46. See Travelers Casualty & Surety Co. v. United States Filter Corp. (Ind.2008) 895 N.E.2d 1172, 1179, 1180 (Travelers ) (declining to enforce a postloss assignment of rights to invoke coverage under third party liability coverage concerning “occurred but not yet reported losses” and rejecting the majority rule allowing postloss assignment, finding instead that in order to qualify for assignment, “the loss must be identifiable with some precision” and “must be fixed, not speculative”). In the intervening nearly seven years, this aspect of the Indiana Supreme Court's decision has been followed by no out-of-state decision and by only one lower court of that state, in related litigation. (Continental Ins. Co. v. Wheelabrator Technologies, Inc. (Ind.Ct.App.2011) 960 N.E.2d 157, 163 [describing and enforcing the “narrow ‘post-loss exception’ carved out by the supreme court”].)In addition, a few recent cases from minority jurisdictions, employing an approach significantly different from Henkel, enforce consent-to-assignment clauses even more strictly than in that case, by failing to recognize any postloss exception to those clauses (even, apparently, as to claims that that have been reduced to a money judgment). Significantly, Hartford does not promote or rely on the analysis in any of these latter cases, and briefly cites them only to counter the public policy assertion (see post, pt. III.B.6.) that postloss assignment of claims is necessary in order for corporations to efficiently transact business and evolve.These minority cases are animated by the view that “freedom of contact” requires consent-to-assignment clauses be rigidly enforced—thereby valuing the contract rights of insurers to enforce such clauses, over the contract rights of parties to contract for transfer of such claims. Each case, implicitly or explicitly—and without any significant analysis—rejects the majority rule, which as noted generally enforces postloss assignment of claims under third party liability policies. The cases cited by Hartford are: Del Monte Fresh Produce (Hawaii), Inc. v. Fireman's Fund (Hawaii 2007) 183 P.3d 734, 747 and footnote 15 (enforcing consent-to-assignment clauses without considering whether the assignment occurred after the loss, and peremptorily rejecting the majority rule); Holloway v. Republic Indemnity Company of America (Or.2006) 147 P.3d 329 (declining to enforce postloss assignment of claim under a liability policy, barely acknowledging the contrary view of most jurisdictions, and finding no public policy that would require the court to void the clause); In re Katrina Canal Breaches Litigation (La.2011) 63 So.3d 955, 959 (acknowledging the overwhelming majority rule and the same prior rule in La., but concluding that an intervening statute protects the “freedom of contract” and strictly bars assignment, even regarding claims under first party property policies); and also Keller Foundations, Inc. v. Wausau Underwriters Ins. Co. (5th Cir.2010) 626 F.3d 871, 874–878 (acknowledging the overwhelming majority rule, but applying Tex. law, enforcing consent-to-assignment provisions in all circumstances). Academic commentators have subjected cases such as these to scathing criticism. (1 Stempel on Insurance Contracts, supra, § 3.15[D], pp. 3–130 to 3–132 [analyzing Holloway, supra, 147 P.3d 329].)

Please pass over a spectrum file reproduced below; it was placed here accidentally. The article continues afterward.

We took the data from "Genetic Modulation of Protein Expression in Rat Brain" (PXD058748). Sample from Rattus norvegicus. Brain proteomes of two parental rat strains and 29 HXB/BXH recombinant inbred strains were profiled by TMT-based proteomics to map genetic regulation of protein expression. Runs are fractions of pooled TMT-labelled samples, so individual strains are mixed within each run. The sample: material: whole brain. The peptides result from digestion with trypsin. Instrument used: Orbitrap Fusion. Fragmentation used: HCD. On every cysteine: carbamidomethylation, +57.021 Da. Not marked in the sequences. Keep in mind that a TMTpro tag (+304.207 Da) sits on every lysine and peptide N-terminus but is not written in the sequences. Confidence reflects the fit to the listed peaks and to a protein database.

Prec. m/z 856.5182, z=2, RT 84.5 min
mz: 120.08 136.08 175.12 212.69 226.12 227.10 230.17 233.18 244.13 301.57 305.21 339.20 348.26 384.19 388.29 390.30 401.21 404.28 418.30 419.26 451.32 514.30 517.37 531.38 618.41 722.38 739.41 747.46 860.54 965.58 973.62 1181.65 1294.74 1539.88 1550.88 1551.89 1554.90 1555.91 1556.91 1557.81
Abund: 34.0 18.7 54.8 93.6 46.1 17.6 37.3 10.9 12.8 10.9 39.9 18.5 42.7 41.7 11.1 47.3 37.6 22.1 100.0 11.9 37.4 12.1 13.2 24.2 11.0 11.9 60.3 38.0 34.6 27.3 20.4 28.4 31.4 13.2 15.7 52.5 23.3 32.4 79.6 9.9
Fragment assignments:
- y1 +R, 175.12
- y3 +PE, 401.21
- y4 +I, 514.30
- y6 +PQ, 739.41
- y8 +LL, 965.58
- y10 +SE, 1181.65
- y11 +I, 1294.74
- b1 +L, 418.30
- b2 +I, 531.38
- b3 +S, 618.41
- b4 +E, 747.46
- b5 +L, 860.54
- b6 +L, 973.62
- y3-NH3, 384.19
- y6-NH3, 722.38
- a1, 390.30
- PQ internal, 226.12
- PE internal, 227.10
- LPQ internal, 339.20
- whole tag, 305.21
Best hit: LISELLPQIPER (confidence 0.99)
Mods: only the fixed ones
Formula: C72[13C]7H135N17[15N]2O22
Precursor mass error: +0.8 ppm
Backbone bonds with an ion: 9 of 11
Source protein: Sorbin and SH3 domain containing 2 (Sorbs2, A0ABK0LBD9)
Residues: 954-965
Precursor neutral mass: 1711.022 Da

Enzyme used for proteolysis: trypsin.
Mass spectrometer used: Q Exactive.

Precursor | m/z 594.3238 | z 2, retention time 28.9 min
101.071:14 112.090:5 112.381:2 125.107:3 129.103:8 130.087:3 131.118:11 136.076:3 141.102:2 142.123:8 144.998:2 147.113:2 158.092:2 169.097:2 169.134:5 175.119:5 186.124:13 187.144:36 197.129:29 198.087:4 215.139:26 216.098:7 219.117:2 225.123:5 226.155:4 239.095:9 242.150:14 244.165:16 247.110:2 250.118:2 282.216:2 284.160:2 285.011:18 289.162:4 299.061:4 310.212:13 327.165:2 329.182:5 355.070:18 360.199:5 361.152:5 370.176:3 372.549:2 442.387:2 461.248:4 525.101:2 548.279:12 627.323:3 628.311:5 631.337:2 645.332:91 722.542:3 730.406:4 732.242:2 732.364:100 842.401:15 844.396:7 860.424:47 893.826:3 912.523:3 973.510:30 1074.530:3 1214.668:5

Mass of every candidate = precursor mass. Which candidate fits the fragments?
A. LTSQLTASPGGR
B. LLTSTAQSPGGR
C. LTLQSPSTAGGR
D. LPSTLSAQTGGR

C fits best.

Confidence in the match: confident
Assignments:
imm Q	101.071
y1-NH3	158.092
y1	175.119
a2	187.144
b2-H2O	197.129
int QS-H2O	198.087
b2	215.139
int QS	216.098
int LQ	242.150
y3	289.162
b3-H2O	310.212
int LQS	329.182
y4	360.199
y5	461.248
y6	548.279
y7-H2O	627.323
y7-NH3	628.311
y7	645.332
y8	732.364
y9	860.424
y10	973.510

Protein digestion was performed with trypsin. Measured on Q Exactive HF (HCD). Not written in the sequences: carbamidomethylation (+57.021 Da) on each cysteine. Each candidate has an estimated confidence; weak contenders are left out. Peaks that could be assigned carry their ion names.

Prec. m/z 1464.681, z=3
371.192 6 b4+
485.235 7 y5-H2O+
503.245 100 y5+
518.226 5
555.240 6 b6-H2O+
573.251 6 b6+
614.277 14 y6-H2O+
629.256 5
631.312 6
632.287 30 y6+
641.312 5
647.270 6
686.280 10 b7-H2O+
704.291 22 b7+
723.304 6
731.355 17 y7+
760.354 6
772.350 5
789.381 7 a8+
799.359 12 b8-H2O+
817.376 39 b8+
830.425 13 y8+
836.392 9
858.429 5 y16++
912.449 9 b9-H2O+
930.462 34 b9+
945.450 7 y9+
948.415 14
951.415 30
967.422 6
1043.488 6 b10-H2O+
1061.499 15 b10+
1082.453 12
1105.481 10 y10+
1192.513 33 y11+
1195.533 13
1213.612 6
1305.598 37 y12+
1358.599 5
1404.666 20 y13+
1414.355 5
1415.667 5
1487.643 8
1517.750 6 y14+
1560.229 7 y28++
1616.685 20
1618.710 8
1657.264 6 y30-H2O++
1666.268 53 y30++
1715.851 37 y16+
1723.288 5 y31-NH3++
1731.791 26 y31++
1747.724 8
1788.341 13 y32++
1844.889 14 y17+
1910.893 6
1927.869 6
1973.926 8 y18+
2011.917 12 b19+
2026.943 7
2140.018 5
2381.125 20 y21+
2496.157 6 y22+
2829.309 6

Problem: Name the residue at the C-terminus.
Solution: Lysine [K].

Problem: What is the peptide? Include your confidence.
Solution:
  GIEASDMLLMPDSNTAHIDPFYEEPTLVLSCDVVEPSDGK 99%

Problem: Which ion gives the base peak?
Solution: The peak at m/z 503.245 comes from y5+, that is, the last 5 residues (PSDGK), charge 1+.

47. Our interpretation of the term “loss” in Montrose was consistent with insurance industry publications from the mid–1960s authored by officials associated with the National Bureau of Casualty Underwriters—the insurer entity that drafted the standardized CGL language employed in third party liability policies—reflecting industry understanding that the term “loss” is essentially synonymous with personal injury or property damage. These publications acknowledge that the definition of the term “occurrence” in the standard policy “serves to identify the time of loss for application of coverage” concerning injury that “take[s] place during the policy period.” (See Nachman, The New Policy Provisions for General Liability Insurance (1965) The Annals 197, 200; accord, Elliott, The New Comprehensive General Liability Policy, in Liability Insurance Disputes (PLI, Schreibner, edit., 1968) p. 12–5; see also Obrist, New Comprehensive General Liability Insurance Policy (Defense Research Inst.1966) 5, 6 [observing that some “injuries take place over an extended period before they become evident as in slow ingestion of foreign substances” and that “[u]nder the new policy, coverage applies when the bodily injury or property damage occurs during the policy period”].)